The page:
Monday, July 28, 2008

Bill Gross IO for August 2008 - inflation/deflation conundrum and home prices

Bill Gross' new IO for August as always is a joy to read and again he hits the nail on the head. This time he tackles the risk for asset price deflation which in his opinion rests entirely with home prices. "Let's blame it on the barn, or if you must, home prices." Falling home prices put some 25 million homes, purchased in 2004 and beyond, at risk for negative equity which could eventually lead to a cumulative loss of 1 trillion dollars on the balance sheets of financial institutions according to Gross. If not matched by raising capital that loss necessitates a sale of assets and a general reduction of lending. There you have it "deflation", but to be sure we are not there yet. Capital raising so far has been very succesfull and the world is still awash in cash. Not all financial institutions have entirely lost its earnings prowess or so it seems. Last weeks gains in stock indeces was in part due to better than expected earnings for the second quarter from some of the major financial institutions in the U.S. C&I loans and consumer loans at US financial institutions are still growing according to data from the Federal Reserve Bank of St.Louis. All this for the moment argues against a major asset price deflation threat but if home prices continue to slide this possibility might become the next nightmarish reality and this time for the real economy.

Bill Gross' Mooooooo:
An asset deflation in turn becomes a debt deflation, as subprimes, alt-As, and finally prime mortgages surrender to the seemingly inevitable tide. PIMCO estimates a total of 5 trillion dollars of mortgage loans are in risky asset categories and that nearly 1 trillion dollars of cumulative losses will finally mark the gravestone of this housing bubble. The problem with writing off 1 trillion dollars from the finance industry’s cumulative balance sheet is that if not matched by capital raising, it necessitates a sale of assets, a reduction in lending or both that in turn begins to affect economic growth, creating what Mohamed El-Erian fears as a “negative feedback loop.”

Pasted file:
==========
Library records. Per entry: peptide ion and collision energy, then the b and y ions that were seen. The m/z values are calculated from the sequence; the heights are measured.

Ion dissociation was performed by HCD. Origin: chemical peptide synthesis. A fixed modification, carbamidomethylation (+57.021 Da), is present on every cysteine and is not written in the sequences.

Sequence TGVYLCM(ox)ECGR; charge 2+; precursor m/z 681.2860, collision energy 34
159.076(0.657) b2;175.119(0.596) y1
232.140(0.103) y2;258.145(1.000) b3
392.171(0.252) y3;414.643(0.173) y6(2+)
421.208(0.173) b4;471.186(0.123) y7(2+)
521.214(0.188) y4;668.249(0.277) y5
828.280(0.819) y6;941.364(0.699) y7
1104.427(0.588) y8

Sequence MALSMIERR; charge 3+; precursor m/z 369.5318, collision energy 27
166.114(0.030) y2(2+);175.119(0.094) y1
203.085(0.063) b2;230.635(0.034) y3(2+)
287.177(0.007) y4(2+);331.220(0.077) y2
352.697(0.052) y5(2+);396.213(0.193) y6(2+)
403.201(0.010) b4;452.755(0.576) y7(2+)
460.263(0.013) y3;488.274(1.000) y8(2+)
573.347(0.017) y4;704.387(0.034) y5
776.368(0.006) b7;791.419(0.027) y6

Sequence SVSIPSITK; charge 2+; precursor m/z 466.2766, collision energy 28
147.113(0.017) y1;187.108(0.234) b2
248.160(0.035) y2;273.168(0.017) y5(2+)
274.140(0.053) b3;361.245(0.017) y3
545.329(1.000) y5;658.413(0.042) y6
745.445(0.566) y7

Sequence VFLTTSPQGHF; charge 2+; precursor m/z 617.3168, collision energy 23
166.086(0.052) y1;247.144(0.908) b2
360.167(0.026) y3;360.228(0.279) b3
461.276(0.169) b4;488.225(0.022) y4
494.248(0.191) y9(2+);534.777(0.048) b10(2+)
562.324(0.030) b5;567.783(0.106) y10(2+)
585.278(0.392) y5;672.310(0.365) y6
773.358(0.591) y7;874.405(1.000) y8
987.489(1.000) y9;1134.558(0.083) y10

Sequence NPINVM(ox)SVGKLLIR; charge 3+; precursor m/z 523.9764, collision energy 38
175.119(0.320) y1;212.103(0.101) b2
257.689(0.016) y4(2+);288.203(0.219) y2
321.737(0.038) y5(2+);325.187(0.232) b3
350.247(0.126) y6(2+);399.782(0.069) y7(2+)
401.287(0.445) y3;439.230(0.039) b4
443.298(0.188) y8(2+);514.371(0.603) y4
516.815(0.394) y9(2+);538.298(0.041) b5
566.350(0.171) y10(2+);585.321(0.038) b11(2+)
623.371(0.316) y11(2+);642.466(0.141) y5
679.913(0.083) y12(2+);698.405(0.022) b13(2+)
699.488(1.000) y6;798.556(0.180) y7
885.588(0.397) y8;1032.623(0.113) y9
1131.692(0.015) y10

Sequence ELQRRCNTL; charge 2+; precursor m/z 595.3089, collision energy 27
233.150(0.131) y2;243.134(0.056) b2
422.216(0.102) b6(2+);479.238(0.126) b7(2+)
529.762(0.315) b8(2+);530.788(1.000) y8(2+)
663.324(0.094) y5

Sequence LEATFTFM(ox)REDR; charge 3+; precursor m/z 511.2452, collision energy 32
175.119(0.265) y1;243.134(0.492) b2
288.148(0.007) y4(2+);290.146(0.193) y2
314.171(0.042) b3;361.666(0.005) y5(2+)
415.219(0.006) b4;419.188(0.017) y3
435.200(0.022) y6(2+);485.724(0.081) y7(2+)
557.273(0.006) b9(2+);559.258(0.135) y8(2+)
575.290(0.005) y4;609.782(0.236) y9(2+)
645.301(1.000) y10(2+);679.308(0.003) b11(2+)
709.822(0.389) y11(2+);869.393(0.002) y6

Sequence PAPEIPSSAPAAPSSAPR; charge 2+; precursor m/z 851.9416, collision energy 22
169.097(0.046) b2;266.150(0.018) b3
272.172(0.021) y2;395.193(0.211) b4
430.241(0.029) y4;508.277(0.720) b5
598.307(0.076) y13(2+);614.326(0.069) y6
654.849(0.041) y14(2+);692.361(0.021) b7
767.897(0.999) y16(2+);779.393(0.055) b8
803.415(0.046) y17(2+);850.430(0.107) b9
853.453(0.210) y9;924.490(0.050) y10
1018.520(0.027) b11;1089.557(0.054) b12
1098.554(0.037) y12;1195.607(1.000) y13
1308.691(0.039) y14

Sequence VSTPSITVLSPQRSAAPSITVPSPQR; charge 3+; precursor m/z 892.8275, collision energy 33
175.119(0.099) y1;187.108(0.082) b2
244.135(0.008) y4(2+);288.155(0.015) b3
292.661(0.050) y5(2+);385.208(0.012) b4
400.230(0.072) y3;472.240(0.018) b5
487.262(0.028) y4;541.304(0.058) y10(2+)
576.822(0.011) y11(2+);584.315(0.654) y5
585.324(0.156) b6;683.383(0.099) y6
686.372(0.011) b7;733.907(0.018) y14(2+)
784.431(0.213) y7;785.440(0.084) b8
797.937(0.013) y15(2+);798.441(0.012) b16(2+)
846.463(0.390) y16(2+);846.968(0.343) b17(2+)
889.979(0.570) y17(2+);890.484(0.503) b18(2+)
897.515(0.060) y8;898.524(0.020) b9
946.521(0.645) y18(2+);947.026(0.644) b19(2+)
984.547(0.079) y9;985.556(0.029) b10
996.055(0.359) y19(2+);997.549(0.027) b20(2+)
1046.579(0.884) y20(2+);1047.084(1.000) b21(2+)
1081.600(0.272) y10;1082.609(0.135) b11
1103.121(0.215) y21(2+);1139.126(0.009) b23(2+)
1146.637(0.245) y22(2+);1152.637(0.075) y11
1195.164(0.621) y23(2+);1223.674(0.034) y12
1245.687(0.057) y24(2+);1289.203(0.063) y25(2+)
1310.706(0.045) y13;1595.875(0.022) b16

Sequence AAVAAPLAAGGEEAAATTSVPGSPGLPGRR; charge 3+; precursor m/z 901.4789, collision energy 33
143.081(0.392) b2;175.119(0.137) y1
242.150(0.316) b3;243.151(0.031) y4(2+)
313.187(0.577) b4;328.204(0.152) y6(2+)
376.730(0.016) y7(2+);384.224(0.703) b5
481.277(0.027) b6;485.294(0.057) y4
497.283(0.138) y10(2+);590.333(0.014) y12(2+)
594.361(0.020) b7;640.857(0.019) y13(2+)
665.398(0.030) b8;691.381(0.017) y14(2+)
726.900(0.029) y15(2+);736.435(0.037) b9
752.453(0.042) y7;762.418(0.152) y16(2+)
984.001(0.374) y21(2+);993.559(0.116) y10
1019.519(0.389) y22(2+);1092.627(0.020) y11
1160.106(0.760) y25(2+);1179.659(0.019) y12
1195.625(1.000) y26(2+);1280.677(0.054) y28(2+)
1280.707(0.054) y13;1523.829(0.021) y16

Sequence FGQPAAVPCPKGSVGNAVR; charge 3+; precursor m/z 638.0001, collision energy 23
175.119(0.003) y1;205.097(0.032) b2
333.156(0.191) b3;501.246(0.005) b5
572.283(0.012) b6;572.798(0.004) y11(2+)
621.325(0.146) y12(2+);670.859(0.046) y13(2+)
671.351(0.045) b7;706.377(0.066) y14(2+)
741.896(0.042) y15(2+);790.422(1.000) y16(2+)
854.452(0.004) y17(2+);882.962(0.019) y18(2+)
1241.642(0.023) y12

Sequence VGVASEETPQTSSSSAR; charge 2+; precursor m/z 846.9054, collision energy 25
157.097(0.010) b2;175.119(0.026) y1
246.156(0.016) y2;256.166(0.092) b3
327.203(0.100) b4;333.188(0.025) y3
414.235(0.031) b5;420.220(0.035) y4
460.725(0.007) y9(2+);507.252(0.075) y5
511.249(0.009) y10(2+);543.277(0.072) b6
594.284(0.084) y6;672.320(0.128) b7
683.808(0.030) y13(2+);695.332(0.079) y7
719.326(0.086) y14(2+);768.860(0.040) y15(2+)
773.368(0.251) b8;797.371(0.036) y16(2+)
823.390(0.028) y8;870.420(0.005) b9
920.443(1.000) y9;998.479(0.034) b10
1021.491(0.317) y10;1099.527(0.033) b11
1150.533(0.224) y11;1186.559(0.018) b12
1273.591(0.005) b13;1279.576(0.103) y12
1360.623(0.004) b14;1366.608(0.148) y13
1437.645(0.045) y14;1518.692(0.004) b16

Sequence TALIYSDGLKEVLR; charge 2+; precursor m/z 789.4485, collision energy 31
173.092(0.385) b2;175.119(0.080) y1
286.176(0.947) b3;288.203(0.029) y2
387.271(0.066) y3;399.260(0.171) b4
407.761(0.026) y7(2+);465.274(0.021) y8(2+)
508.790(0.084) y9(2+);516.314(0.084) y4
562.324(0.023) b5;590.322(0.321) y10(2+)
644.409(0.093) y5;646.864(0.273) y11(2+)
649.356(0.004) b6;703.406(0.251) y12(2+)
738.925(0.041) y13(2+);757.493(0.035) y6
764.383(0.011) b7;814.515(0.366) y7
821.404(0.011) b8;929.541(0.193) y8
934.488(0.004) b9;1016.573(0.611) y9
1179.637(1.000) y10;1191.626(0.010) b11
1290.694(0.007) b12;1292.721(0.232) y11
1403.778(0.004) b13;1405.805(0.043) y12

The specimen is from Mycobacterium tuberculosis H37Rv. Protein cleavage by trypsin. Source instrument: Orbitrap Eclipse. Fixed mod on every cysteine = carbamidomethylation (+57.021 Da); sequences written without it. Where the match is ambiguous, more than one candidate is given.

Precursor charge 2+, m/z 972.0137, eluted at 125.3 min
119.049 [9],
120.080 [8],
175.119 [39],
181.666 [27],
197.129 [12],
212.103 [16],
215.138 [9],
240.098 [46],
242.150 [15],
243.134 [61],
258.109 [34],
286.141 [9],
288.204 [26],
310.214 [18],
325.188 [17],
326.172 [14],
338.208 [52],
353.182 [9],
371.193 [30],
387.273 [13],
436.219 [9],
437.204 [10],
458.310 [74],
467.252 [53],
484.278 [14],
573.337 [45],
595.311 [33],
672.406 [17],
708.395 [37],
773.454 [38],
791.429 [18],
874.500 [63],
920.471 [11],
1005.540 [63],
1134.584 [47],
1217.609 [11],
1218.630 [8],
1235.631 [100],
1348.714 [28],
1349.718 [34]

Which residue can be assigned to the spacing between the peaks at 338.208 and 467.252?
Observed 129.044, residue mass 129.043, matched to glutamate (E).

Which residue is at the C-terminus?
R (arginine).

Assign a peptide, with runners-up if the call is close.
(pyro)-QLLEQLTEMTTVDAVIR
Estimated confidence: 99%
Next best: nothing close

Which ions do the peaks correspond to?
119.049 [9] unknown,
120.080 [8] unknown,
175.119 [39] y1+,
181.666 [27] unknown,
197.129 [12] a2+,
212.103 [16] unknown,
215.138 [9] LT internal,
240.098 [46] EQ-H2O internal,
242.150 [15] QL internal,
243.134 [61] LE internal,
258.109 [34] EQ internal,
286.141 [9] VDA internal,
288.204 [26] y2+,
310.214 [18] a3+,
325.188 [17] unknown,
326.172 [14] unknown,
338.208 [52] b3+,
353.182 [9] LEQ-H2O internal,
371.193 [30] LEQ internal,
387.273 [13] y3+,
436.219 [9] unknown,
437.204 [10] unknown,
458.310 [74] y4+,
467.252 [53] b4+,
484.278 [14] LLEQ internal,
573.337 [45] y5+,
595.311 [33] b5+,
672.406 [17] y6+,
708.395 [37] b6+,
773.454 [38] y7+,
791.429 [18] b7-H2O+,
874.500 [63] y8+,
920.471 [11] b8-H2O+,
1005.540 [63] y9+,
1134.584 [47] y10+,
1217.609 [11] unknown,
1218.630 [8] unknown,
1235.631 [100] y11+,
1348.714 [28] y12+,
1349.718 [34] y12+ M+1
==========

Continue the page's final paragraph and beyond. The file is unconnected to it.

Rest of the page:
Financial asset prices, as well as those for homes, are really the discounted present value of what investors believe those assets will be worth far into the future. When the discount rate – in this case a 30-year mortgage – rises faster than the expectations for home prices themselves – then the price of a home falls. 7% + “all in” yields for current home financing, in contrast to prior periods of monetary easing, are lowering, not raising the discounted present value of an existing home. Blow them up? Well, yes, I suppose if we could. But absent that, lowering the cost of mortgage credit via the omnibus housing/GSE bill now placed before the Congress and the President is the best way to begin the long journey back to normalcy.

To return the housing, cow milking, asset price deflating metaphor to its broader context, the increasing price of credit is a common denominator worldwide in the delevering process which it drives, or in turn, is driven by. If the cost of credit – the discount rate for present value – would go down, then asset prices would be better supported. Stocks wouldn’t sink so fast, commercial real estate wouldn’t wobble so, ..But the cost of credit is going up, not down, in contrast to prior cycles, because astute investors recognize the myriad of global imbalances that threaten future stability. In addition to home prices, $130 a barrel oil and their resultant distortion of global wealth and financial flows head that list. For now, investors should remain in high quality assets – until – until, well…until the prospect for home prices points skyward or until the cows come home, whichever one’s first.

source: Mooooooo!
Investment Outlook, Bill Gross | August 2008

read also: Consumer loans and C&I loans at commercial banks are still growing
Wednesday, July 16, 2008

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